Thomas Aquinas knew how to articulate theology, in the double sense of how to be clear about theology and also of how to divide it up into articles.
What’s an article? Well, I distinguish two meanings of article in Thomas Aquinas. The most important meaning is that an article of faith is a revealed truth that is distinct from others. So the Christian system is made up of all the interrelated articles of faith, whether you want to say there are three of them (as when we say “the three articles are about the Father, Son, and Holy Spirit”) or twelve (as in the old legend where the twelve apostles each added an affirmation to the creed) or about a hundred.
But the other sense of the word is that an article is a particular sub-question in a scholastic discussion. Thomas has 2,652 of these articles in his Summa Theologiae, arranged under 518 questions in about 40 treatises in three parts. And one of those articles, believe it or not, asks “Whether those things that are of faith should be divided into certain articles.” –by which he means articles in the first sense, not the self-referential second sense.
Obviously, he thinks they should be. But why?
Because, as Isidore of Seville explained, “An article is a glimpse of Divine truth, tending thereto” (Articulus est perceptio divinae veritatis tendens in ipsam).
An article is a glimpse. How can we get a glimpse of divine truth? “Only by way of analysis, since things which in God are one, are manifold in our intellect. Therefore matters of faith should be divided into articles.” All the divine truths are one truth in themselves; one in God. But to our intellects they are many and distinct, broken apart analytically for partial consideration. These we can and must take up seriatim.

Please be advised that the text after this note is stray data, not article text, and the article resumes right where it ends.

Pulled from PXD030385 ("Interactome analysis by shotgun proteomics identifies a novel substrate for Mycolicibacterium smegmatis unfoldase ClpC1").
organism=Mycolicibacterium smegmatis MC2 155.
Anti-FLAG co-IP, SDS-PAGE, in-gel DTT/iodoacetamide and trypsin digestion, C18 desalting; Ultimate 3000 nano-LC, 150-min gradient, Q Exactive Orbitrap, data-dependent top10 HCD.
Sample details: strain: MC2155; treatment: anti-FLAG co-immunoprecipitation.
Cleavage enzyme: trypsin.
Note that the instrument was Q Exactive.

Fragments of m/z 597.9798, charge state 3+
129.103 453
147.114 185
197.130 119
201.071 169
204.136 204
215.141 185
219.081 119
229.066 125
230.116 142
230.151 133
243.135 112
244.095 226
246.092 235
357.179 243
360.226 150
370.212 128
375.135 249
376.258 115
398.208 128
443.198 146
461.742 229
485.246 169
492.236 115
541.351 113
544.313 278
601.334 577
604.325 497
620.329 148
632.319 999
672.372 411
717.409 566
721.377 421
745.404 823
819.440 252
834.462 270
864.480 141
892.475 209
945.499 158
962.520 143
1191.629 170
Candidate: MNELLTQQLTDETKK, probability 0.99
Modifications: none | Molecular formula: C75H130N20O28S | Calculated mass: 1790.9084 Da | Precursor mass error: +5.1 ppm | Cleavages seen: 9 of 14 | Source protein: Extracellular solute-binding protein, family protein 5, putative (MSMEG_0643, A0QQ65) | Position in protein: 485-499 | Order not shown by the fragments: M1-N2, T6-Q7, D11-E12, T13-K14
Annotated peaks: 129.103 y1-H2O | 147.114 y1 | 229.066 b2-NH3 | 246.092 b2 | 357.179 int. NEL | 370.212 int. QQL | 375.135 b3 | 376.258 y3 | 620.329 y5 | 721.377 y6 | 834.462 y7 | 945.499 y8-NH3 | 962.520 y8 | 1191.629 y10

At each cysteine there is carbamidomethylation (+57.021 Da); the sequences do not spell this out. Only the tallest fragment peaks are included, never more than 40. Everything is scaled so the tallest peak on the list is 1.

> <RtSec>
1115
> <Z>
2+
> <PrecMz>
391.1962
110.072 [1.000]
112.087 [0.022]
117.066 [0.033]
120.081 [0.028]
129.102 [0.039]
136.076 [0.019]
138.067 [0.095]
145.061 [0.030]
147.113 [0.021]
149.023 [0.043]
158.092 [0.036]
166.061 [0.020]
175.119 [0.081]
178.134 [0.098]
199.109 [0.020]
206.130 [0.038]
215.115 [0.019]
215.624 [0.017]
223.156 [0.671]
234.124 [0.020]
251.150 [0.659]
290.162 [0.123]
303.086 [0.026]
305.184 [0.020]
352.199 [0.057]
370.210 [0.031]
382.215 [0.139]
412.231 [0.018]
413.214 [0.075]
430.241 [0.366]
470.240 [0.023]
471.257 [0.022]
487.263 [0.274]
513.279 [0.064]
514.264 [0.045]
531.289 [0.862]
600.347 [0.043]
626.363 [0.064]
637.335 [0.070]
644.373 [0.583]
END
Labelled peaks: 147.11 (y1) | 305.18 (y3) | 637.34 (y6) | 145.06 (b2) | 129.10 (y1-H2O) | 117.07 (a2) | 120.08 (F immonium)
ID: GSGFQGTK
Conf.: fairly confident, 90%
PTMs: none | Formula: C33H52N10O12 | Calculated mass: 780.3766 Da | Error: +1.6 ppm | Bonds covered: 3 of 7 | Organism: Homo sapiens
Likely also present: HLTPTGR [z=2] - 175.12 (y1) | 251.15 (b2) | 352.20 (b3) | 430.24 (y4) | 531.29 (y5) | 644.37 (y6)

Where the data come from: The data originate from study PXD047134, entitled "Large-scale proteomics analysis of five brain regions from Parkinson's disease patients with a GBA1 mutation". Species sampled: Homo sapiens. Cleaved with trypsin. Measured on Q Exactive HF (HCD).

But reading articles one after another and seeking to grasp their underlying unity and interrelations, we are not cobbling together a composite. We are ultimately seeking the one truth which we know inheres in God.
I think that’s what the phrase, “tending thereto” (tendens in ipsam) is about: Any particular bit of theology gives a glimpse of the one divine truth and –or maybe because– it tends toward that truth.
The 1989 statement of the Roman Church’s International Theological Commission, “The Interpretation of Dogma,” gave this phrase from Thomas an interesting gloss. What would “tendens in ipsam” mean to a team of German-language theologians in the late 1980s? (The team was guided by Walter Kasper, included Christoph Schönborn, and was authorized by Ratzinger.) Their statement really takes its bearings from another nearby statement by Thomas Aquinas, in which he clarifies what a believer is thinking about when thinking about theological truth:
the act of the believer does not terminate in a proposition, but in a thing (“actus credentis non terminatur ad enuntiabile, sed ad rem”). For as in science we do not form propositions, except in order to have knowledge about things through their means, so is it in faith. (II a Ilae, q. 1, a.2, ad 2)